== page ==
It might only be a few seconds’ worth, but long enough to appreciate it. Motorcycles and cars and tourist vans are out of sight. Dogs are napping under the blistering sun. The vendors – bells, whistles, voices – are busy in other neighborhoods.
Silence is even more likely on a Sunday morning. Especially right after a temple festival has wrapped up; nobody is too keen to do anything. And most construction projects have ground to a halt for the day.
So, sometimes a long empty stretch of road lies directly ahead of me. (Except for chickens crossing the road)
Yum. Such pristine… shhhhhhh.
I wander down the road – so empty that I permit myself the normally dangerous act of walking down the middle – I find myself yearning for the perpetual silence of Nyepi; dogs are kept indoors, businesses are closed, the roosters’ crowing volume somehow seems turned down and the Balinese (and tourists as well) are forbidden from leaving home.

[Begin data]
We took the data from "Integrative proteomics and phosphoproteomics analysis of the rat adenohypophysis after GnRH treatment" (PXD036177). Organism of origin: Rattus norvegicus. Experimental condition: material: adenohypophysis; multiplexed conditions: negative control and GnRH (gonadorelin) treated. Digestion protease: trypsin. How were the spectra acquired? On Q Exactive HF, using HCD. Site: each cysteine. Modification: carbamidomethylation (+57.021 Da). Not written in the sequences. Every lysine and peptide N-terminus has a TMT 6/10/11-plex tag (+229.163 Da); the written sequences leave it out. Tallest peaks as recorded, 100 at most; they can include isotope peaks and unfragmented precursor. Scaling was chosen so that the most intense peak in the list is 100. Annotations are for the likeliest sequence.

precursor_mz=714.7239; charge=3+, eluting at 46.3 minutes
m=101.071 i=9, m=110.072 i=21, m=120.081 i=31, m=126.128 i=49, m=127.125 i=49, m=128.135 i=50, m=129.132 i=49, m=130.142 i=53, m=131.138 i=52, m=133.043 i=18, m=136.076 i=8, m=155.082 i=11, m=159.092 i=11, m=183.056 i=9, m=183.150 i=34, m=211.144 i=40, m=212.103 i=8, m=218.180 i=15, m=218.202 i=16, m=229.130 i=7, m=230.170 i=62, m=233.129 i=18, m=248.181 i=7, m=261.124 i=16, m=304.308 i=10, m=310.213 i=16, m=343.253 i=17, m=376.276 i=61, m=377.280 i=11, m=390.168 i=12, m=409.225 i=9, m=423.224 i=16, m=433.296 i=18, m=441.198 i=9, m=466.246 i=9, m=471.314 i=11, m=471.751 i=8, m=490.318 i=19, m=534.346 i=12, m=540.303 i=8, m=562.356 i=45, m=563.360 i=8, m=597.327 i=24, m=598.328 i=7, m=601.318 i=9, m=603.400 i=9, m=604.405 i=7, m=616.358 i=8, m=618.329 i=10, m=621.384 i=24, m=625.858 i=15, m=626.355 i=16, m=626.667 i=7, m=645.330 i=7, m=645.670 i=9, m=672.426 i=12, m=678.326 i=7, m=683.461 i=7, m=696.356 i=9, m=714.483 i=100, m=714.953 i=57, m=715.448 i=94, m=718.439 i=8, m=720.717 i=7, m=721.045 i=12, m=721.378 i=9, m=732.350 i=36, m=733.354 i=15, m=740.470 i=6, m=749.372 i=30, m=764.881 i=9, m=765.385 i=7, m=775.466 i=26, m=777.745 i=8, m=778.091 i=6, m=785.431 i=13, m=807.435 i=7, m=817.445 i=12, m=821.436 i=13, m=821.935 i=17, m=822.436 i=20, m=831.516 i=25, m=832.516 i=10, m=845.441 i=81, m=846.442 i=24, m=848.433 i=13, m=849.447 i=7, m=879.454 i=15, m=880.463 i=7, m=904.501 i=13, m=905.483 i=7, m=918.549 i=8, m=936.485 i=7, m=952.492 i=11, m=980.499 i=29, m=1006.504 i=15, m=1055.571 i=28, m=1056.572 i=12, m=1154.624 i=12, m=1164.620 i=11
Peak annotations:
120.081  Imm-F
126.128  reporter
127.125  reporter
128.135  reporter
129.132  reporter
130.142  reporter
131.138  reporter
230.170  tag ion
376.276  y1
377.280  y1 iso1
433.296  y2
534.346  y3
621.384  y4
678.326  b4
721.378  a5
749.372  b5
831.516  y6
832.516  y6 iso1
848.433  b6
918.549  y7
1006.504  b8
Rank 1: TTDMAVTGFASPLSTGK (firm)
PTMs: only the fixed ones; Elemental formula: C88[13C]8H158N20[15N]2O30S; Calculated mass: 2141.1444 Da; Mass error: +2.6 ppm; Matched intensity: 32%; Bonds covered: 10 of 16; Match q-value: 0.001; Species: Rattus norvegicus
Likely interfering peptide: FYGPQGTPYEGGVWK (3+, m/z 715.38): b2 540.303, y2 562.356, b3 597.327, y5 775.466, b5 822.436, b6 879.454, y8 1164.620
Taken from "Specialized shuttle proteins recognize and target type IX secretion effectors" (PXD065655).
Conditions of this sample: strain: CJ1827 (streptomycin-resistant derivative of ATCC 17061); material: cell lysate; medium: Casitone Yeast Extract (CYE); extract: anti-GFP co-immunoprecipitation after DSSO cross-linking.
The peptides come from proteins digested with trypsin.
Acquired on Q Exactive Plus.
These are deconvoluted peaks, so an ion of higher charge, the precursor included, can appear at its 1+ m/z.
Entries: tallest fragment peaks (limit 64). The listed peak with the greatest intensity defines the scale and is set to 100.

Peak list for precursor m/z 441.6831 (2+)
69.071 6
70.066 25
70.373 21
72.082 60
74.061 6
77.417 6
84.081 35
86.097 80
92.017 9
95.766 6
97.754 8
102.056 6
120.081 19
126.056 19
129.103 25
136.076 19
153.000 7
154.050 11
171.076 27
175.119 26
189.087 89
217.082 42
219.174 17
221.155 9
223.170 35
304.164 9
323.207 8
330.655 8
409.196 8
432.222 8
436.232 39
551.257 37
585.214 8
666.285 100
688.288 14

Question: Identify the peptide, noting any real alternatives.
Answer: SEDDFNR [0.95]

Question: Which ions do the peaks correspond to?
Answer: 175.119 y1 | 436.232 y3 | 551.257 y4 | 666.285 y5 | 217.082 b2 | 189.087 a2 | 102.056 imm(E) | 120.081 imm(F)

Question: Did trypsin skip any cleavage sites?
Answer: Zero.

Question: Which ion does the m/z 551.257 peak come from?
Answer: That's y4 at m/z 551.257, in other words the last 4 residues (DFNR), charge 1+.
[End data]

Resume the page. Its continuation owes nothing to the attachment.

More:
It seemed like such a good idea, Nyepi, that I thought it should become enacted into weekly observance. In fact, I’ve been entertaining the idea of proposing it to my hamlet’s klian – adat chief, head of village administration and laws; with whom I happened to have a meeting this morning. 🙂
That inkling of an idea accompanied me all day long, everywhere I walked, popping up in conversations, in unexpected moments: Nyepi. Nyepi. Would love more Nyepi…
Which may be the reason I was less than surprised when, at about 7:15 pm, the lights literally went out, as far as my eyes could see.
I was giddy.
The power returned 30 minutes later. Long enough for me to lie back on the bench on my porch, revel in the Nyepi-esque darkness and subdued noises, gaze up at the stars, the greyish outline of trees in the distance and be ever so thankful to have my mindful wish answered – if only for half an hour… and be ever-so thankful.